• Intrauterine artificial insemination (IUI)

  • In vitro fertilization (IVF) with a woman's own eggs or through egg donation

However, studies have shown that a woman's age affects the effectiveness of ARTs. Women over 40 undergoing IVF with their own eggs have much lower rates of success and might require more cycles of IVF to conceive. Therefore, for those in their mid-40s or older, getting pregnant with eggs from a younger donor could prove more successful.

Fertility Preservation

Some women in their early 40s are considering undergoing fertility preservation, such as freezing eggs or ovarian transposition. In most cases, this decision is due to their health condition that requires treatment that is known to negatively affect fertility, such as radiation or chemotherapy for cancer.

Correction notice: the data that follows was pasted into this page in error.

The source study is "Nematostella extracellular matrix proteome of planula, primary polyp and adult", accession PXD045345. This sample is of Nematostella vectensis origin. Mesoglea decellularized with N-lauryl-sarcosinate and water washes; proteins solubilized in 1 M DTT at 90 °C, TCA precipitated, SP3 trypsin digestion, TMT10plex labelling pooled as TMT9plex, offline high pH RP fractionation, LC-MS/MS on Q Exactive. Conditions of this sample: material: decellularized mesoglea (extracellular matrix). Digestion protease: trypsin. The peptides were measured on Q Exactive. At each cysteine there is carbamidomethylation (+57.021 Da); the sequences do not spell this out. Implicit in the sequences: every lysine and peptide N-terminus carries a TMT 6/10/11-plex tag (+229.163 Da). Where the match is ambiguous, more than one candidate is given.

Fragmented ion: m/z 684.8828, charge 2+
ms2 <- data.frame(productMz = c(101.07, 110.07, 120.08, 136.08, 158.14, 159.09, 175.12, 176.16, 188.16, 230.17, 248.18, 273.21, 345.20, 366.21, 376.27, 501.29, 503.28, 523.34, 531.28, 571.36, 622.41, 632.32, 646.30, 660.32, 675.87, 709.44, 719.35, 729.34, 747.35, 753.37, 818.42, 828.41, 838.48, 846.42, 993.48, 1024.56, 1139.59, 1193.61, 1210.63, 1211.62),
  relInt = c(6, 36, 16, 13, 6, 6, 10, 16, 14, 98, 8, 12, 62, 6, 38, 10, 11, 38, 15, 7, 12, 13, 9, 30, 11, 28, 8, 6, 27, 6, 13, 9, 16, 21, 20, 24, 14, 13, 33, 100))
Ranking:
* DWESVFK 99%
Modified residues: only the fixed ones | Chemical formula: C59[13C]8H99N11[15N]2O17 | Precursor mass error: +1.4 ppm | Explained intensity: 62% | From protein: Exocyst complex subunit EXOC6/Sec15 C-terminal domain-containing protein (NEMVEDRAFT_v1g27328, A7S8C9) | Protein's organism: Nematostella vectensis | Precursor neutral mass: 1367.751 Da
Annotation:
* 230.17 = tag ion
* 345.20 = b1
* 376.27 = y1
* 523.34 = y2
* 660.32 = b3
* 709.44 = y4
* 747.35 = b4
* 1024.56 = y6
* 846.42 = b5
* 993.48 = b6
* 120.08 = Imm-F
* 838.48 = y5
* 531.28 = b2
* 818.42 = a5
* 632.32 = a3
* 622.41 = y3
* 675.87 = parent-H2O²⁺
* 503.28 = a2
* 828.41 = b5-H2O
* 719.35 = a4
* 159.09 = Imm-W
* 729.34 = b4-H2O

Although there is no official age limit for freezing eggs or performing IVF, many clinics have their own policies regarding advanced maternal age.

Key Takeaways

Since age is the most important factor affecting women's chances of pregnancy, fertility after 40 tends to suffer significant blows. Because women are about to enter the menopausal transition, this further complicates getting or staying pregnant due to a decreasing number of eggs and an increasing percentage of DNA changes within them. However, with prompt and proactive approaches, women can still make the most out of their chances of getting pregnant after 40. Fertility-boosting practices might include keeping a nutritious diet and herbal supplements for hormonal balance, like Macafem, or medications for ovulation stimulation. Alternatively, they can partake in take of medical advancements, such as IVF, to realize their dream of becoming a mother.